On Daniel Boone a couple nights ago, they've eaten a roast and someone comes late and wants something to eat, so she goes to an unefrigerated cabinet and brings out the roast, still a lot left.
Is this historically accurate?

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No its not "normal" its should cool to near 35 in the frige section.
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1. What is the year that your refrigerator was manufactured in if you dont mind my asking? 2. How often do you open your refrigerator door? 3. What is the ambient temperature of your home at the time that you find that your frige section is cool to near 35? When I was very young (before 1990) you could open the refrigerator door a hundred times a day and the milk was still ice cold even when it was sweltering outside. The refrigerators are no longer like that. Something changed. Can you please tell me what that is?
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Yes. Your fridge is deffective.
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Units are 06-07 -08 and im refering to 16 friges tenants are happy, new friges just take longer to cool , but they cool fine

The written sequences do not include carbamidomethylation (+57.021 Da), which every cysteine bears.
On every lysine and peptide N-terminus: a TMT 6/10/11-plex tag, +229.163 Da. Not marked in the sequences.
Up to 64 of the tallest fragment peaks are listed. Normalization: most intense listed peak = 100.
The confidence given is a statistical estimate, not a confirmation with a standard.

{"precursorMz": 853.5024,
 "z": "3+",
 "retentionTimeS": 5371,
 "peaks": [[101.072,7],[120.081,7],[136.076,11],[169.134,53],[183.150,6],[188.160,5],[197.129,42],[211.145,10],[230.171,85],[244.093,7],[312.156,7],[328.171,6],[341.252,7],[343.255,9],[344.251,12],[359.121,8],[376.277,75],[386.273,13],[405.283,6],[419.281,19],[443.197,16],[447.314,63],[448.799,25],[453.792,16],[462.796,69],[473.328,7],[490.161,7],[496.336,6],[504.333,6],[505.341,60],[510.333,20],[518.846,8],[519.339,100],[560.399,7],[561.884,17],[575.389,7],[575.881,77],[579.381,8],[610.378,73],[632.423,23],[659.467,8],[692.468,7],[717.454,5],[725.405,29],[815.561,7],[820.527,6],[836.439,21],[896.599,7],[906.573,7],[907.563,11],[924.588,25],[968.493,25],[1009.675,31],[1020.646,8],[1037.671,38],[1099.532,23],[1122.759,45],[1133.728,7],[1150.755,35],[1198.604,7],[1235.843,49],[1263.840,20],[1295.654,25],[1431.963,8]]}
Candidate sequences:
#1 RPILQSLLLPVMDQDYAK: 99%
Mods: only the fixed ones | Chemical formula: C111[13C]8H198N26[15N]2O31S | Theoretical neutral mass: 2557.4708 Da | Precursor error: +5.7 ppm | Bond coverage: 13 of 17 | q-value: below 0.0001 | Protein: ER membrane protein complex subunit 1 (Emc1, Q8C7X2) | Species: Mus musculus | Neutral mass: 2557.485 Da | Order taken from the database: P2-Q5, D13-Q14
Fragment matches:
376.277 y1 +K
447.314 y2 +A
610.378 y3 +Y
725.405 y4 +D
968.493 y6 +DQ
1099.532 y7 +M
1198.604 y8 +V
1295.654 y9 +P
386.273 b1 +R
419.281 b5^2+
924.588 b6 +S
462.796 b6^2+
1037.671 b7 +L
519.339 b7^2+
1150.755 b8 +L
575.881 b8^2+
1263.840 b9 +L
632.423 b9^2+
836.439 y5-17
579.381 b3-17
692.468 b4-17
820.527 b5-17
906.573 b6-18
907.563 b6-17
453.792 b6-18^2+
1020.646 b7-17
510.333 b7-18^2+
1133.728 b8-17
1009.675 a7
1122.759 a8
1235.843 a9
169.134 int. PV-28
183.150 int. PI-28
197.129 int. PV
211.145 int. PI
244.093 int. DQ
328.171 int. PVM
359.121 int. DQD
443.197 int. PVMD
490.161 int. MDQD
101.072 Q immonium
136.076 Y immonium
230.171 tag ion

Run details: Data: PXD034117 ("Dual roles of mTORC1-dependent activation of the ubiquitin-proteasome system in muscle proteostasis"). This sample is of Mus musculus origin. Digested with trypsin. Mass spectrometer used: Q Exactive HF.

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Our nation is now controlled by environmental whackos. Who have over regulated the life out of refrigerators. Same with insulated ovens, cadillac converters under cars, cell phones that don't make calls, and 1.6 galon per flush toilets.
--
Christopher A. Young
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On Jul 9, 12:07pm, snipped-for-privacy@webtv.net (---MIKE---) wrote:

Often the freezer is what cools the refrigerator section. I'd check for something iced up or a fan that is broken.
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---MIKE--- wrote:

There you go; the freezer is working fine, it just isn't maintaining the fridge. You either have an air leak in the door gasket, ice buildup in the duct between the evaporator coil and the fridge, or another blockage in same.
This all assumes that you have the air control (if equipped) set to the correct setting. Try moving it to the other extreme to see if the fridge gets cooler and the freezer warms up.
Jon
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On Jul 9, 12:23pm, "Jon Danniken"